How to think like Albert Einstein

by Ashutosh Jogalekar

Considered the epitome of genius, Albert Einstein appears like a wellspring of intellect gushing forth fully formed from the ground, without precedents or process. There was little in his lineage to suggest genius; his parents Hermann and Pauline, while having a pronounced aptitude for mathematics and music, gave no inkling of the off-scale progeny they would bring forth. His career itself is now the stuff of legend. In 1905, while working on physics almost as a side-project while sustaining a day job as technical patent clerk, third class, at the patent office in Bern, he published five papers that revolutionized physics and can only be compared to Isaac Newton’s burst of high creativity as he sought refuge from the plague. Among these were papers heralding his famous equation, E=mc^2, along with ones describing special relativity, Brownian motion and the basis of the photoelectric effect that cemented the particle nature of light. In one of history’s ironic episodes, it was the photoelectric effect paper rather than the one on special relativity that Einstein himself called revolutionary and that won him the 1922 Nobel Prize in physics.

But in judging Einstein’s superlative achievements, both in terms of his birth and his evolution as a physicist, it is easy to think him of him as an entirely self-made genius. Nothing could be further from the truth. Einstein stood on the proverbial shoulders of giants – Newton, Mach, Faraday, Maxwell, Lorentz, among others – men who had laid the foundations of physics for two centuries before him and who he always had effusive praise for. But quite apart from learning from his intellectual ancestry, Einstein also honed useful habits and personal qualities that enabled him to triumph in his work. Too often when we read about brilliant men and women, there’s a tendency to enshrine and emphasize pure intellect and discard the personal qualities, as if the two were cleanly separable. But the fact of the matter is that raw brilliance and qualities are like genes and culture, each feeding off of each other and nurturing each other’s growth and success.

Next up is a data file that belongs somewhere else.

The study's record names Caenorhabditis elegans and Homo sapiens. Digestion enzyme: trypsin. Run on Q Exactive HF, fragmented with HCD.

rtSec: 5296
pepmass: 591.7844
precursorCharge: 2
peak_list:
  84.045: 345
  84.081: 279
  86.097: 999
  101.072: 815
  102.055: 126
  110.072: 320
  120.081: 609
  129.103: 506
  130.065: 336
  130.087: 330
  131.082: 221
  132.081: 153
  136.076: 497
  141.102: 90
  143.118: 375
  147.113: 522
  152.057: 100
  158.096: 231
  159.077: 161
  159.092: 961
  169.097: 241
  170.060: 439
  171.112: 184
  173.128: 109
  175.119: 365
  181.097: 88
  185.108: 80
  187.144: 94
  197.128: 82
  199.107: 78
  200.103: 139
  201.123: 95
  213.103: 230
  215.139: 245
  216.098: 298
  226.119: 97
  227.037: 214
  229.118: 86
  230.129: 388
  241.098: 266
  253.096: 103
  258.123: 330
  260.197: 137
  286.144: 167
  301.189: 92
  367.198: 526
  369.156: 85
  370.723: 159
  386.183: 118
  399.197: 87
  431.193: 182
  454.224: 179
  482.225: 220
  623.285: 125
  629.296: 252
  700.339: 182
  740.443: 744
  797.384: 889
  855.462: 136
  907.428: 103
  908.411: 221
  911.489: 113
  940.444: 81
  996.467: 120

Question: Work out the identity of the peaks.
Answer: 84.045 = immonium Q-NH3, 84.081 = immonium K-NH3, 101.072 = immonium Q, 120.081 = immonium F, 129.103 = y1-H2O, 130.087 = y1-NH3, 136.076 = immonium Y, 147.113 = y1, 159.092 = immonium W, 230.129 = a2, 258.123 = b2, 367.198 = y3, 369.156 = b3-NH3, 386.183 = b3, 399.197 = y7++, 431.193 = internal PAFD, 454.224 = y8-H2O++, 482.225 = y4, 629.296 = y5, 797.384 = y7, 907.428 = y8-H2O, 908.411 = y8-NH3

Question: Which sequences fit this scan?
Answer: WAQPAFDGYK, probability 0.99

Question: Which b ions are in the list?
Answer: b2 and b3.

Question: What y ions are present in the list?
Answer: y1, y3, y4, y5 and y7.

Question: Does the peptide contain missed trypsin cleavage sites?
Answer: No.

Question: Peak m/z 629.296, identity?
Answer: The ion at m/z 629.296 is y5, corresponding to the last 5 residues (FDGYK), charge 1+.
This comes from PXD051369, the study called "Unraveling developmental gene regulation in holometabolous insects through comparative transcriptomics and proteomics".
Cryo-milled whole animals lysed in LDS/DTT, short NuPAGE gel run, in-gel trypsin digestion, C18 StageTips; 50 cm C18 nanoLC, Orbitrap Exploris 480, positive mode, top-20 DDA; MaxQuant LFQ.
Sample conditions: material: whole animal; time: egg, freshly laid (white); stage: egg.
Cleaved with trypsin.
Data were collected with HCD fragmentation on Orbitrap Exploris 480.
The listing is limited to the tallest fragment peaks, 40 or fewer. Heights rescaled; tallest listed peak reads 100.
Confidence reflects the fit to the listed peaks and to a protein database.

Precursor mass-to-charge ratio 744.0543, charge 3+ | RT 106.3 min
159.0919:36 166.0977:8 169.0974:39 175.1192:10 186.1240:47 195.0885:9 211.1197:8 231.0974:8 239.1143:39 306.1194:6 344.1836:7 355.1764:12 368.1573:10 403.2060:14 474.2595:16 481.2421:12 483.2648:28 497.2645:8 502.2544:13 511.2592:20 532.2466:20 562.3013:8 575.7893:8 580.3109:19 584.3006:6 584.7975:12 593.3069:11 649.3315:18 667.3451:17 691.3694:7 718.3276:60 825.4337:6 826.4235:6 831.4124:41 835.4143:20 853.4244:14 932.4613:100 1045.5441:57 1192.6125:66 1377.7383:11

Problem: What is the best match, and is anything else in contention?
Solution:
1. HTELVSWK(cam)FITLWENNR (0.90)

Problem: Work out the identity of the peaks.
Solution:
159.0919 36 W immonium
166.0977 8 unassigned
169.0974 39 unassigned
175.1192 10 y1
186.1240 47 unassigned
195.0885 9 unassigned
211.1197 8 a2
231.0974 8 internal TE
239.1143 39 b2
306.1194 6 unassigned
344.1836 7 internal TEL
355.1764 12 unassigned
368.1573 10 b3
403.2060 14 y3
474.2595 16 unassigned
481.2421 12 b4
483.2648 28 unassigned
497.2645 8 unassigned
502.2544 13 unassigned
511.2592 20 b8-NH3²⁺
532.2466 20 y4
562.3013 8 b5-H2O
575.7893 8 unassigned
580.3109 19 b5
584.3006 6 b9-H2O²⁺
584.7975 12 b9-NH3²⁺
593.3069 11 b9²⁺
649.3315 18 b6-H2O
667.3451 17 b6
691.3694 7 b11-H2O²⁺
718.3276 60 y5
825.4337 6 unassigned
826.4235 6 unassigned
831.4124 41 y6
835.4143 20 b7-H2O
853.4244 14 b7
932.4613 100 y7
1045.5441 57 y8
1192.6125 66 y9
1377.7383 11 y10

As psychologist Angela Duckworth described in her book “Grit”, genius without effort and determination can fail, or fail to live up to its great promise at the very least. And so it was for Einstein. Which makes it a matter of curiosity at the minimum ,and more promisingly a tool for measurably enhancing the efficiency of our own more modest work, to survey the personal qualities that Einstein embodied that made him successful. So what were these?

Have no fear: If one had to point to a single quality that really set Einstein apart from the pack, it would be personal courage and self-confidence. Usually we associate courage with the battlefield. But science is no less a battlefield, with intellectual soldiers entrenched as deep in their trenches of belief as the British were at the Battle of the Somme, with the hail of bullets becoming the articulate barbs of criticism in scientific journals and the popular press. No revolutionary idea comes into the world without an uphill battle, kicking and screaming not just against its detractors but against the weight of its own novelty that threatens to sink it. Einstein’s ideas were no different. Not only was he fighting against the old Newtonian guard with its concepts of absolute space and time, but he was fighting against making intellectual leaps without enough ballast. Later he also fought, unsuccessfully as it turned out, against the vanguard of quantum theory led by Niels Bohr in his efforts to clarify the laws of the subatomic world.

The trick in Einstein’s case, to quote the late theoretical physicist Steven Weinberg, was that he actually took his ideas too seriously and pursued them to their logical ends. A significant part of this meant trusting that the equations equaled reality. Other men who came tantalizingly close to discovering special relativity, most notably Hendrik Lorentz and Henri Poincaré, lacked the courage to make this equivalence. For instance, Lorentz meant for the “local time” (t’) for observers to represent a mathematical convenience rather than physical reality. Einstein, based on his relativity postulates, simply assumed it to represent physical reality as a logical end. Throughout his career Einstein stuck to this kind of intellectual fearlessness, and today it’s one of the first principles wise professors emphasize when initiating beginning students into scientific research: the enthusiasm and hard work might come easily enough, but standing your ground is very much an acquired habit, and one acquired sooner than later. Whether it’s doing a new piece of science or starting a new company based on a novel idea for a product, you will be mocked for your beliefs. You will discover truths about nature (or the market, or human beings) that would make it hard for you to take yourself seriously. But believe in yourself, persist and see where the rabbit hole goes.